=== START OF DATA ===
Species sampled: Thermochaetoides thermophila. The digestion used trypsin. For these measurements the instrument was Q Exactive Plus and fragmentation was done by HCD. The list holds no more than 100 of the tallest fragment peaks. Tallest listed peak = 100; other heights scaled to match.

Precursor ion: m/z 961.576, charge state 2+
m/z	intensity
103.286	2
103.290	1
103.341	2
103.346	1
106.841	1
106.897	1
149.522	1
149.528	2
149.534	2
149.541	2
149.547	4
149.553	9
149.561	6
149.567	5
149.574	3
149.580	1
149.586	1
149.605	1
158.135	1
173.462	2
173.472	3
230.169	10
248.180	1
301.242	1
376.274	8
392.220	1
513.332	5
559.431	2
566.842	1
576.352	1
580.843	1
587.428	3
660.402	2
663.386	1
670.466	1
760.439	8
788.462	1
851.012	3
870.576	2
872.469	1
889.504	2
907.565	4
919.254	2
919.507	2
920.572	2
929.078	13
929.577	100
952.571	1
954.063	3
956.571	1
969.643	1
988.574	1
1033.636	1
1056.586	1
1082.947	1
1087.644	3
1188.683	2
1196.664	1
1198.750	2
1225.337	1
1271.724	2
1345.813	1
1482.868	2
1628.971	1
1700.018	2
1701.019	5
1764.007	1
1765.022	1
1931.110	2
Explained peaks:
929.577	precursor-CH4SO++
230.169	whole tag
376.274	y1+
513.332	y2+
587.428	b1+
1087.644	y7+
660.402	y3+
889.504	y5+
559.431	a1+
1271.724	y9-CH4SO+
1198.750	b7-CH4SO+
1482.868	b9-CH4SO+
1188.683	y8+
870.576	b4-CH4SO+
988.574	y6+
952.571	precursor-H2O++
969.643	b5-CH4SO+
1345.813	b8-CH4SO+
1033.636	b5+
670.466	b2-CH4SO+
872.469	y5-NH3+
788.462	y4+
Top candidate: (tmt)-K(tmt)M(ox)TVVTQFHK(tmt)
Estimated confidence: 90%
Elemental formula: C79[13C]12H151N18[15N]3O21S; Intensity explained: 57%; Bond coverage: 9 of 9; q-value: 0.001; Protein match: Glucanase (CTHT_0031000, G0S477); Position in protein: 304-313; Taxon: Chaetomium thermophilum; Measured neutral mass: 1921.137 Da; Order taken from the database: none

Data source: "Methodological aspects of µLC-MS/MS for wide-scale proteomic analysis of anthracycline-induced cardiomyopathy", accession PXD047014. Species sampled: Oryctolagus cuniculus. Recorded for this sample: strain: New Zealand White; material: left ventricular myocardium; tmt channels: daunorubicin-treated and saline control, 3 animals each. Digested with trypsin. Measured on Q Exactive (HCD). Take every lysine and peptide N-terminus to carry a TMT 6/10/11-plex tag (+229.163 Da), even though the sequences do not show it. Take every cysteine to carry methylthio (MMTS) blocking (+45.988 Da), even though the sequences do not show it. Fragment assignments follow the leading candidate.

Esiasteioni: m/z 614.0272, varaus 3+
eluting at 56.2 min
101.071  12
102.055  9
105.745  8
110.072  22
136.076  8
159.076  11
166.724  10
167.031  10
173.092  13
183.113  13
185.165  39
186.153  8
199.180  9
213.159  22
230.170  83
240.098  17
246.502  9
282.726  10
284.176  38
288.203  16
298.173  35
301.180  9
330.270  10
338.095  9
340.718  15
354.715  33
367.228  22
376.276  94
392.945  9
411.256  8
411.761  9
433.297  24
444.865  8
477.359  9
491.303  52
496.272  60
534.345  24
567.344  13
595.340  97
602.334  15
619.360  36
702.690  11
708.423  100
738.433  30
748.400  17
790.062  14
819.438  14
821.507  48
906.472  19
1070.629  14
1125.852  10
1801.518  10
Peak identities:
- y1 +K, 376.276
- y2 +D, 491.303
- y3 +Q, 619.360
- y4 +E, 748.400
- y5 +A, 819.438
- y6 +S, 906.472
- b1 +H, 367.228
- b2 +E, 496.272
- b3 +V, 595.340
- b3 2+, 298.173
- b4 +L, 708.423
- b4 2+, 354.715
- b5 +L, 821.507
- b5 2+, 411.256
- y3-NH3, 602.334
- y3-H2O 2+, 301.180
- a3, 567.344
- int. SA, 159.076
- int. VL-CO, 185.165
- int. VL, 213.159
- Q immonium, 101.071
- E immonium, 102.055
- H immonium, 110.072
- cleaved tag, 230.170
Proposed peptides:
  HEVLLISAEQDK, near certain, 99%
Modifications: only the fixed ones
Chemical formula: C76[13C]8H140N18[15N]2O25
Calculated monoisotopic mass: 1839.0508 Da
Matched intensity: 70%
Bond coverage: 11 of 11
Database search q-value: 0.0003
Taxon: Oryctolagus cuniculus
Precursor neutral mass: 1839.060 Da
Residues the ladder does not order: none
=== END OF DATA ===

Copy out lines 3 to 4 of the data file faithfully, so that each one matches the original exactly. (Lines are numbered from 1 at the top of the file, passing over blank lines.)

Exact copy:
m/z	intensity
103.286	2